• Work and Travel
Posted November 2, 2019

Au Pair vs. Nanny: What’s the Difference?

5 ways being an au pair is different from a nanny

By Cultural Care Au Pair

“What’s the difference between an au pair and a nanny?”

It’s a question we get all the time, from both host families and au pairs! You may think they’re the same thing, but the truth is they’re actually quite different! While both an au pair and nanny are responsible for caring for children, there are fundamental differences between them that are important to know. Most notably, being an au pair in the USA means being part of a well-rounded program that allows you to travel, meet new people, and grow both personally and professionally.

 

Let us break down the differences between an au pair and nanny for you …

 

1. By their very definition, au pairs are young women and men aged 18-26 from overseas, who travel to the U.S. on a J-1 cultural exchange visa to live with an American host family and care for their children. Nannies, on the other hand, can be anyone from abroad or from the U.S. employed to care for a child in its own home.

 

2. Nannies can work part-time, full-time or even overtime hours if the family’s schedule calls for it. For au pairs, working hours and conditions are regulated by the U.S. Department of State. These guidelines are part of the federally regulated au pair program, so there are rules that must be followed. For instance, an au pair can work up to (but no more than) 45 hours a week, 10 hours per day. These regulations protect the rights of au pairs across the nation, and ensure that au pairs have a happy and successful year living with their American host families. It also builds in plenty of time for au pairs to immerse themselves in the American culture by living like a local and enjoying their communities in their spare time, as well as traveling and seeing new corners of the country.

 

3. How much a nanny is paid varies widely depending on if they are working part-time or full-time, and where in the U.S. they are caring for children. However, au pairs are able to count on a set amount of income every week, no matter what. That’s one of the advantages of becoming an au pair—knowing exactly how much you’re going to earn! Au pairs are paid a set weekly stipend of a minimum of $195.75 per week. It’s important to note that host families and au pairs may agree to a stipend amount above the legally required minimum, as long as it is not in exchange for the au pair exceeding the regulatory limits on working hours (mentioned above) or performing duties beyond childcare-related tasks.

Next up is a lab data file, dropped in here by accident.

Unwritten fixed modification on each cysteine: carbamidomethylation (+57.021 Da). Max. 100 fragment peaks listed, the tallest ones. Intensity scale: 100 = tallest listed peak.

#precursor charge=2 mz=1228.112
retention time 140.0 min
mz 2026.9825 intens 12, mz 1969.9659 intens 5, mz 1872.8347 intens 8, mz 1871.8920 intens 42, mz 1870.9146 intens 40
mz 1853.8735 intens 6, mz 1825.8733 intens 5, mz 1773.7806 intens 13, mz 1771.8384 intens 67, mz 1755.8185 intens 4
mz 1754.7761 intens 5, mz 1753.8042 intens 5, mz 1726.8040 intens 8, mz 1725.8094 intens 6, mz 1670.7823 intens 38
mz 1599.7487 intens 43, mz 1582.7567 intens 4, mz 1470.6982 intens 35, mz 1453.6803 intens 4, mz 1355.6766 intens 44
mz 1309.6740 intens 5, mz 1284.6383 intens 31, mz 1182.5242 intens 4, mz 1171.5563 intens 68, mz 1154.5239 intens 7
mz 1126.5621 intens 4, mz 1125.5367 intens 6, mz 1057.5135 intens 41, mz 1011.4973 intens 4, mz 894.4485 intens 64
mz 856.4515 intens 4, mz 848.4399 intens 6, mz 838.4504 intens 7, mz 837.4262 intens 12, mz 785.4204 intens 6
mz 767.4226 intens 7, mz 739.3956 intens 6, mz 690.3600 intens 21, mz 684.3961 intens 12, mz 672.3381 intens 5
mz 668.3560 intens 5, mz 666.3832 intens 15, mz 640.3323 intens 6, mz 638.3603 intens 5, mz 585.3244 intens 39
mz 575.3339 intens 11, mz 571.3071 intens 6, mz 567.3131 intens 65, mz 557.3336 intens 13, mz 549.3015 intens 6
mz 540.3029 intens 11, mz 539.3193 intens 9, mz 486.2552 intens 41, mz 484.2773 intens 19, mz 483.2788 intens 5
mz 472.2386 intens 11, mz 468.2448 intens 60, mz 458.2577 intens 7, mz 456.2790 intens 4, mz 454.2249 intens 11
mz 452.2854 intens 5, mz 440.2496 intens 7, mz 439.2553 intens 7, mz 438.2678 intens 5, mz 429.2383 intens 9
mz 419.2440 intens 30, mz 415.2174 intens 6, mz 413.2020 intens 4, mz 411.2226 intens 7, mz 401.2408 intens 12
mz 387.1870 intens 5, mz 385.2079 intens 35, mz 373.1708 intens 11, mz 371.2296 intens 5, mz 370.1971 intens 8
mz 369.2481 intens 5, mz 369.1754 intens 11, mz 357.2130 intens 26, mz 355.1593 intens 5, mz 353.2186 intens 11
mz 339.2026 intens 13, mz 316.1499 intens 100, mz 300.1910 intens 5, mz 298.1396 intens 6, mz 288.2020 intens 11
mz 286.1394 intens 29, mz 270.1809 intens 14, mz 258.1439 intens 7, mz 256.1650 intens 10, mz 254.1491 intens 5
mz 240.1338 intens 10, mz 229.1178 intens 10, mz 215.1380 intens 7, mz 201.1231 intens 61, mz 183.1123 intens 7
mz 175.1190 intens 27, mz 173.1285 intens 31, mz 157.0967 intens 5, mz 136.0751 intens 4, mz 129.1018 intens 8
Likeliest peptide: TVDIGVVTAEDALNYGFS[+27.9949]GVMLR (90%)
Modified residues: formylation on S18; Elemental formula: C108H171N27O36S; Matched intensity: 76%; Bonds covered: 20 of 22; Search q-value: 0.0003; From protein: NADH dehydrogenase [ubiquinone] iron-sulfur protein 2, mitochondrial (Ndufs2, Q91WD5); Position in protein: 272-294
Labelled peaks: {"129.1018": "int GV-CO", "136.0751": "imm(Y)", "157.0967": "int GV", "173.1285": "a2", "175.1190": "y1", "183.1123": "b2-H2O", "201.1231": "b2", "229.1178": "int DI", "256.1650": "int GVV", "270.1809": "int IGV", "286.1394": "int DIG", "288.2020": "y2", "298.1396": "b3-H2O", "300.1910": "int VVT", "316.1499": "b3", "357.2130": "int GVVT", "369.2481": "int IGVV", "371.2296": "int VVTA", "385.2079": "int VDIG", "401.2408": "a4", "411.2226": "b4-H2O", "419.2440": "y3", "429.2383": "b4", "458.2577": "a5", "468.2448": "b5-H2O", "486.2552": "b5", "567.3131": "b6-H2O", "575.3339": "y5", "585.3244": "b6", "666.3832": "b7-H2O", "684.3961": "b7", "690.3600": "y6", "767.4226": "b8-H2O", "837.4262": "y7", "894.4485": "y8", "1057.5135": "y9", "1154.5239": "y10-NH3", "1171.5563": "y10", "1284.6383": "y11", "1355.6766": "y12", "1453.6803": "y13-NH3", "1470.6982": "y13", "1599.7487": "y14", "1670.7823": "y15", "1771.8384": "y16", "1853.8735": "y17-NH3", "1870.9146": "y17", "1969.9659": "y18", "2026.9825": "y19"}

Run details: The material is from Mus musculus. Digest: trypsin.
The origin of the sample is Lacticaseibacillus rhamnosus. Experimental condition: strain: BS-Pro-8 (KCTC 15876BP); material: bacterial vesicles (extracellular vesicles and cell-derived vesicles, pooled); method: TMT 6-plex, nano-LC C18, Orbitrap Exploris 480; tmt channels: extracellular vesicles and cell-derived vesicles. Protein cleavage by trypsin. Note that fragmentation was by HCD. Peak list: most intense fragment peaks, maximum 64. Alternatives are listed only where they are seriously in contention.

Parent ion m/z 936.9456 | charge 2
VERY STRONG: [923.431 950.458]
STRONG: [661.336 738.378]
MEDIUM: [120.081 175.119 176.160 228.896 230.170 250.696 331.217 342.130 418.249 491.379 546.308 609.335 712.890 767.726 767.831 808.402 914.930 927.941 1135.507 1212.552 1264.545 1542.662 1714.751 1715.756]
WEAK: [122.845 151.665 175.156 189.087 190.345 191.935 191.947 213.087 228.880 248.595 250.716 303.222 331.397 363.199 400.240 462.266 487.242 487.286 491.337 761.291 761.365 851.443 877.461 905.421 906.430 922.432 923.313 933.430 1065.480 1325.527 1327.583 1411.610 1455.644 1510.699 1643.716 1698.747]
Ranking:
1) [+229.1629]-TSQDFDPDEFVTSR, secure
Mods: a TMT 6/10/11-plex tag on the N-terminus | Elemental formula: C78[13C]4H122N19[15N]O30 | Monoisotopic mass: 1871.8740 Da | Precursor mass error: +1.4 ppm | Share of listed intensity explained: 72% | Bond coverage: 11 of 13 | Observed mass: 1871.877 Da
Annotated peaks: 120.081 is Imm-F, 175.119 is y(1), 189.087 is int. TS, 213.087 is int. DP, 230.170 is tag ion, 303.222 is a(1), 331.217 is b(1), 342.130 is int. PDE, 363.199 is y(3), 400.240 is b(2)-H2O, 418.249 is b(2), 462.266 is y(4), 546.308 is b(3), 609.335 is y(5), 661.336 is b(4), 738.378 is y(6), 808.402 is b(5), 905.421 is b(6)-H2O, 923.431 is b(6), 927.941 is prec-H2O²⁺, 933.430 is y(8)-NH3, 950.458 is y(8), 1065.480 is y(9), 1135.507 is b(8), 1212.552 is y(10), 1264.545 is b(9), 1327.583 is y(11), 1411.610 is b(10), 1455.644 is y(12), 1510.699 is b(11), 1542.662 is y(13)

4. Some nannies have gone through professional training or certification courses to make the childcare field their official career. Others become nannies simply as a short-term way to earn money while they decide on college or other career paths. By comparison, while some au pairs are professionally trained, not all au pairs need to be in order to join the program! Many au pairs in the USA have hundreds (or even thousands!) of hours of experience as babysitters, tutors, kindergarten assistants, camp counselors, sports instructors and more back in their home countries.

 

5. Perhaps the greatest difference is that nannies are considered employees by the family they’re working for—au pairs are considered extended family members. They are treated not as an employee who is fulfilling a contract, but rather with mutual respect, trust and compassion that helps them feel at home in the USA and with their American host family. After all, the term au pair means “on par” in French, which is meant to reflect the mutually beneficial and fair relationship an au pair is to have with their host family.

 

When it comes to au pair vs. nanny, it’s clear that au pairs are a unique kind of caregiver. Not only are they living in the USA under federal protections as part of their cultural exchange visa, they are loved and welcomed into their American host families because they bring a fresh, new dynamic to the home and a fun perspective on new languages, traditions and cultures to their host children. In exchange, au pairs are given a once-in-a-lifetime chance to travel, learn and grow in the USA—all while gaining international work experience that can enhance their career potential and jumpstart the next chapters of their lives.

Cultural Care Au Pair
Cultural Care Au Pair

Cultural Care Au Pair here! We believe that cultural exchange makes the world a better place – and so we’ve made it our life’s mission to help au pairs have enriching experiences in the USA. When we’re not helping au pairs travel, learn and grow in America, we’re probably eating candy from around the world and drinking copious amounts of coffee.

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